When Peter Beinart proposed of a boycott of goods coming from the occupied territories, the most widely read responses came from American Jews—among them Sinai Temple’s Rabbi David Wolpe, Gary Rosenblatt of the New York Jewish Week and Barry Shrage of Boston’s Combined Jewish Philanthropies.
I wrote about the response of the American Jewish establishment to Beinart, which has been a combination of, “Jews don’t boycott other Jews,” and “A boycott would only reinforce the settlers’ idea that they’re under attack, and therefore wouldn’t work.”
That last response came from J Street’s Founder and President Jeremy Ben-Ami, among others. But Israelis on the left have, for at least the last year, been promoting a boycott of goods from the areas beyond the pre-1967 borders of Israel without taking a hostile position vis-à-vis the settlers who live there, and even if American Jews can’t do the same, it’s instructive to see how they’ve managed to pull it off.
The Israeli left-leaning NGO Peace Now, which has been opposing Israel’s settlement of the West Bank since at least the 1980s, recently instituted its own boycott of settlement goods. When I asked Hagit Ofran, who has been tracking construction in the West Bank as director of the group’s Settlement Watch project since 2006, about their boycott, she pointed out that the group only started the campaign (which, like Beinart’s, doesn’t extend to the Golan Heights) in 2011, when the Knesset passed a law against such boycotts.
“If that’s the law,” Ofran said, recalling the group’s thinking at the time, “then we will dafka [specifically] call to boycott settlements.”
Even the slogan the group uses to promote their boycott—“Sue me, I boycott settlement products”—emphasizes the anti-boycott law’s role as an inspiration. The law, which would allow Israeli settlers to sue other Israelis who promote such boycotts, has not been invoked since its passage, Ofran said.
Beinart’s position—that the continued occupation of the West Bank threatens Israel’s future as a Jewish democratic state—is widely accepted among left-leaning Zionists in the United States and Israel. But it’s clear that despite holding this position, Israelis in the peace camp feel a connection to the settlers whose actions they so vehemently oppose.
“Ironically we have the same obsession about houses and construction,” Ofran said, talking about the settlers whose activities she tracks. “They and I think it’s crucial for the future of the state of Israel.”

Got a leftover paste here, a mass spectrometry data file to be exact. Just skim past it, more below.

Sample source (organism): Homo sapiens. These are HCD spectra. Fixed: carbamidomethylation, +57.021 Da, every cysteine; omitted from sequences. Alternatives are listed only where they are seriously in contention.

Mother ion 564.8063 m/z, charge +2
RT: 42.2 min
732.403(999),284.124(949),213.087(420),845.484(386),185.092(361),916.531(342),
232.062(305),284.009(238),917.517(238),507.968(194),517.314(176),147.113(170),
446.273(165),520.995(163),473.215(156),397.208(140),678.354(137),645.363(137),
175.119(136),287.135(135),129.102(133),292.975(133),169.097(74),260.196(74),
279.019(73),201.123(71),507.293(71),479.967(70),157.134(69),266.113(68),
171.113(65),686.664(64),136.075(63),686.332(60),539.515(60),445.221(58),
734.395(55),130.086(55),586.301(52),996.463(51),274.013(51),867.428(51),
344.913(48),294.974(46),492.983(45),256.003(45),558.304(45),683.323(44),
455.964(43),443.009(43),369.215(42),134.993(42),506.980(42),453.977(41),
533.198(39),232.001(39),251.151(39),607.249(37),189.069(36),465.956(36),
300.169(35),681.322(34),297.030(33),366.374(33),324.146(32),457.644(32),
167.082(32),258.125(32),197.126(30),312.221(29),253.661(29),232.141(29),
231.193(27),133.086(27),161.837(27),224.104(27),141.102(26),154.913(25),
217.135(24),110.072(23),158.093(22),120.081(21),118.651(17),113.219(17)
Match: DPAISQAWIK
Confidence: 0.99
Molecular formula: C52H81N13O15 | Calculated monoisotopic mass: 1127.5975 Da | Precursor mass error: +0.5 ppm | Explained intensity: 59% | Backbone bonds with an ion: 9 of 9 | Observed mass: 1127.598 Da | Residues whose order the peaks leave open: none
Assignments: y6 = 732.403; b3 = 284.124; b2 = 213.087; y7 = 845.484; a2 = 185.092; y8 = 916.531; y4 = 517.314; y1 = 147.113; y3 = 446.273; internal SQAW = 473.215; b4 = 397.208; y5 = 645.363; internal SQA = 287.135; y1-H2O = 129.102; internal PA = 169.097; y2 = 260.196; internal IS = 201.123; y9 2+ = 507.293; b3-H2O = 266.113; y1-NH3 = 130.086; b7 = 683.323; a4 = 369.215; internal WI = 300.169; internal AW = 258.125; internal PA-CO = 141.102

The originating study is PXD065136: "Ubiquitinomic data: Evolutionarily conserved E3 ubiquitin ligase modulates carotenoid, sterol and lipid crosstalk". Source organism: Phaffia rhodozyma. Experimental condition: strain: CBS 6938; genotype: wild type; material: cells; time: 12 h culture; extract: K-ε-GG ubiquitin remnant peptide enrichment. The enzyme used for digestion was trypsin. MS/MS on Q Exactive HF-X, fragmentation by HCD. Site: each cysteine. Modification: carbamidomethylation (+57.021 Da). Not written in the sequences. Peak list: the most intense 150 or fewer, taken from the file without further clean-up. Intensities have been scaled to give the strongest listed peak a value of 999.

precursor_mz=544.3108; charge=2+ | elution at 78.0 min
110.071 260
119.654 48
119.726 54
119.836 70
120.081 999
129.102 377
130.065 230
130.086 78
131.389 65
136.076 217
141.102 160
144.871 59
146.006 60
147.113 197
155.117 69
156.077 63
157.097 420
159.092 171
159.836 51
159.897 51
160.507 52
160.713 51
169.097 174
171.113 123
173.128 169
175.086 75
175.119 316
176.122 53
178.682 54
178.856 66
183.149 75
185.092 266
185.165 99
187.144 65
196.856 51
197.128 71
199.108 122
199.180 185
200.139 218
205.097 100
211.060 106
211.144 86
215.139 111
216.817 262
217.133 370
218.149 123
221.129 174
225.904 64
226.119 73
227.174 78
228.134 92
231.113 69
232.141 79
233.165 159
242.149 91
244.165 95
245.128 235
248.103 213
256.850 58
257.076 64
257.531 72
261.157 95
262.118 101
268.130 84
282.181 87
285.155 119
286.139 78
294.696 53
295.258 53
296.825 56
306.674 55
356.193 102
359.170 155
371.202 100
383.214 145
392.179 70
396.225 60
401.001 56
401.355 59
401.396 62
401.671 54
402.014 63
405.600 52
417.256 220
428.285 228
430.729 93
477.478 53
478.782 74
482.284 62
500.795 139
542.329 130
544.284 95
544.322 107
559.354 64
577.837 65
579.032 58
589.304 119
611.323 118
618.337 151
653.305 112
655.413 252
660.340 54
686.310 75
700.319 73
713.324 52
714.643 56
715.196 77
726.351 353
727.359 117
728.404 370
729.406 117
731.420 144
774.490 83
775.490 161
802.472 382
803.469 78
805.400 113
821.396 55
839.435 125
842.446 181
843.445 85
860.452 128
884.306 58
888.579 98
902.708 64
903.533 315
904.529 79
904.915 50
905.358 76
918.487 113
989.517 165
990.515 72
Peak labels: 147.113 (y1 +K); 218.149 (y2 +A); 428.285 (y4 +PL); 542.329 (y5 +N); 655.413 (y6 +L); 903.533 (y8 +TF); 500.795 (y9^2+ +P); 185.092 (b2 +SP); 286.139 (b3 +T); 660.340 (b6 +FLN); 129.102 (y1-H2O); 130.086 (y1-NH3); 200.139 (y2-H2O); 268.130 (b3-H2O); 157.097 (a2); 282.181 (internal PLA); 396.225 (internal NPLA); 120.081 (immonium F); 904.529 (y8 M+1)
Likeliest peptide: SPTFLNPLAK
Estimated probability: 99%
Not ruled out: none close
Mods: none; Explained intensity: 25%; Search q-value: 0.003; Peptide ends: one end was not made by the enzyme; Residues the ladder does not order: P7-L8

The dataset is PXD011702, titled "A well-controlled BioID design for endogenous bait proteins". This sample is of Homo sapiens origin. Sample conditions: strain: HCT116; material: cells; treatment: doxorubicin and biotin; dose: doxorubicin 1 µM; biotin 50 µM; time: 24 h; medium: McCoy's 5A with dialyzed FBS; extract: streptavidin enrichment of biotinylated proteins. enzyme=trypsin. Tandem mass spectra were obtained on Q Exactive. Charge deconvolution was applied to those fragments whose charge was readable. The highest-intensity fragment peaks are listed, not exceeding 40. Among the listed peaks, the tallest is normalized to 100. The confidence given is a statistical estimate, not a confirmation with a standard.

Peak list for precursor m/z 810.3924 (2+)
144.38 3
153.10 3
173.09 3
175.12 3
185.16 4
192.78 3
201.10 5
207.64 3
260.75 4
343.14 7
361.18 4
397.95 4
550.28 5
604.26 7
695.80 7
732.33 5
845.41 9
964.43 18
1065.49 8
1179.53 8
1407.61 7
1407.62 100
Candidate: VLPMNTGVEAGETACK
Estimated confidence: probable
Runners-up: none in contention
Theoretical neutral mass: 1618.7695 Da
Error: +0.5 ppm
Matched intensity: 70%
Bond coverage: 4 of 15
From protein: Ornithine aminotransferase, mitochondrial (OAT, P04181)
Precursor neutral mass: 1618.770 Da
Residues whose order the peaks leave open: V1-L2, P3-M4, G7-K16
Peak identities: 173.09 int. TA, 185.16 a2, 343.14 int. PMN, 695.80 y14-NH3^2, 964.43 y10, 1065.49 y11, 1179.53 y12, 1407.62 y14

But this position—simultaneously supporting an anti-settlement boycott while also expressing a kind of kinship and fellowship with the settlers—hasn’t been available to American Jews who support Beinart’s boycott.
Consider the JTA op-ed published in late March by Lara Friedman, the director of policy and government relations for Americans for Peace Now, a US-based group that supports the activities of the Israeli NGO.
“If American Jews want to save Israel as a Jewish state and a democracy, they need to act. And that means, for a start, showing at least as much courage as Israelis by differentiating between Israel and the territories,” Friedman wrote. “Publicly declaring an intention to ‘buy Israel but boycott settlements’ sends a powerful message to Israelis living in both.”
While Ofran’s position about the occupied territories and the settlers is something akin to, “Don’t hate the players, hate the game,” Friedman’s full-throated endorsement of Beinart’s boycott sends a different, less nuanced message.
Ofran isn’t the only dovish Israeli to profess this kind of peculiar fellowship with the settlers.
Ami Ayalon, a former head of the Israeli Navy and its secret service Shin Bet, as well as a former member of Knesset for the Labor party, has long been an advocate of the Geneva Initiative, a peace plan drawn up in 2003 by former Israeli and Palestinian negotiators that would see two states created roughly following the pre-1967 borders of Israel.
And in an appearance with J-Street’s Ben-Ami in November 2011, Ayalon made clear that an essential ingredient of the plan is for Israel to bring those settlers living beyond the security fence erected by Israel in the last decade back into pre-1967 Israel. And in addition to the assistance and subsidies that such a policy will require, Ayalon said Israel needs to offer those Israelis official recognition that they settled where they did in the service of the country.
“We sent them,” Ayalon told the audience at the Pasadena Jewish Temple and Center. “They are our pioneers. And suddenly they realize that they are fighting for nothing. That it [the areas of the West Bank beyond the fence] will not be the state of Israel, and they tell us, ‘Bring us back.’ And we owe them, morally.”
In his speech last year, Ayalon didn’t talk about boycotting settlement goods—it wasn’t part of the conversation at the time. And it’s entirely possible that Beinart’s support for a boycott signals a broader shift in the position of left-leaning Zionists in Israel and the United States vis-à-vis the settlers.
But it’s also possible that this dual message—a strong opposition to the occupation of the West Bank coupled with a policy of supporting the settlers when they return to the areas that would remain in Israeli hands under a Geneva-like two-state agreement—could be very useful for American Jews uncomfortable with the continued occupation of the West Bank.
Beinart, in defending his boycott, has repeatedly said that Jews boycott other Jews all the time. Perhaps he should have followed the lead of Israelis who haven’t focused on the boycott’s impact on people and instead have pointed to the support they are prepared to offer those very same settlers upon their return.